Instagram is bigger than you thought. This morning, Facebook (which owns it) announced there are now 400 million active users—that's up 100 million since the start of 2015. Soon, nearly half a billion people will be recording their experiences that way.
And look what that mentality has wrought. New, in things we don't need: An idea for a camera that won't let you take pictures of popular things.
As envisioned by its creator, a German designer, it's called Camera Restricta, and it would force work like this: When you try to take a photo with it, it detects how many other people have taken images in the same spot, and if that number is high, it simply won't let you snap the picture. The idea is to force originality. The developer calls his idea "a disobedient tool for taking unique photographs," which is a smarmy justification for snobbery if ever there was one.
The designer is dangling his idea as if to attract would-be manufacturers. "Camera Restricta could be a controversial tech product, promising unique pictures by preventing the user from contributing to the overflow of generic digital imagery."
Oh, and the imagined device would also come in a fake, 3-D printed case that makes it look like an old-fashioned camera. Because, you know, technology is bad.
If this is what the Instagram mentality is doing to travel photography, please permit us to be the old-fashioned sort of Instragrammers.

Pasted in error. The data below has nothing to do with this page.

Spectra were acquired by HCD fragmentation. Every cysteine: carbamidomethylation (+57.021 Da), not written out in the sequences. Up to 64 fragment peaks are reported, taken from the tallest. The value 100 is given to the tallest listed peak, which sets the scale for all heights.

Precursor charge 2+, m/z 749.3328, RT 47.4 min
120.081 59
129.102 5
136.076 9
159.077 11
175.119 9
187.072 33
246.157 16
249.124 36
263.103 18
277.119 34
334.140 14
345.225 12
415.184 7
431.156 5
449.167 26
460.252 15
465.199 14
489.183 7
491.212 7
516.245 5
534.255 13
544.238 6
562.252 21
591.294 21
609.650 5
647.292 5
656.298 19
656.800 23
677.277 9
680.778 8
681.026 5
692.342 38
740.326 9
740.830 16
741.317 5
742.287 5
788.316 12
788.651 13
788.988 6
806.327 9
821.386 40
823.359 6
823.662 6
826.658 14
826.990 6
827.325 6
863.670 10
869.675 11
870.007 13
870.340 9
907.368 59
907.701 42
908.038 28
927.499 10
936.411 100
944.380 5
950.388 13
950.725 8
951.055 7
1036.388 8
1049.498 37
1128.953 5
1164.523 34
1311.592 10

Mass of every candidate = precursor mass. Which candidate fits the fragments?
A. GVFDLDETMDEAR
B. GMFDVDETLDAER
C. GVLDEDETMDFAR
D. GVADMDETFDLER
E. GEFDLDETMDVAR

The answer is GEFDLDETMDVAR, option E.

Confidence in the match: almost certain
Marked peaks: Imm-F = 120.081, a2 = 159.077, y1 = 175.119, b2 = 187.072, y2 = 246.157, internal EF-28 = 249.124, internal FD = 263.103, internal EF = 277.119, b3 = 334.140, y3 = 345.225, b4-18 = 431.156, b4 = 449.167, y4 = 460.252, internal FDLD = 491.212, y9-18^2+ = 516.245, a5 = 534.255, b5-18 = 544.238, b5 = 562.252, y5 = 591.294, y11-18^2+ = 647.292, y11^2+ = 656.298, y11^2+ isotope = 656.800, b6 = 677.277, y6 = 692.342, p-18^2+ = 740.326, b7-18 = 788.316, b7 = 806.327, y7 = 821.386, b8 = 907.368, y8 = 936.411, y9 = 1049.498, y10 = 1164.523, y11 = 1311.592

We're all for seeking out unique experiences when you travel—local intelligence is something readers have relied on Frommer's to provide for decades. But the opposite is not true: Iconic experiences are not automatically worthless.
This concept assumes many wrong things about travel, but its worst assumption is that we should all be traveling to impress other people. If a photo is taken for yourself or your family, why should location matter?
Sometimes tourist clichés became clichés because they are indeed wonderful. You can't tell me that people shouldn't want to record a visit to Rome's Trevi Fountain when that may happen only once in their lifetime, or that they should be denied a shot of the Sydney Opera House from Farm Cove simply because the view is widely accepted as emblematic.
This concept also assumes the wrong things about photography. We often take images to remember places and experiences, to mark the occasion as personally meaningful—not to brag to others. We also often may capture an oft-photographed spot in a new way—by getting up close, focusing on details, observing the people, or trying an artistic angle. This camera would deny that as well.
The whole idea comes off a bit like a joke or a questioning art piece and it isn't in production (yet)—and because it's so condescending, we hope that's as far as it goes. The designer has put it out there as if it's a viable notion, but let's hope no manufacturer would be so unwise. Rather than deriding communal travel experiences as useless, we ought to be investigating why, increasingly, people seem compelled to turn their memories into products intended to be competitively consumed by others.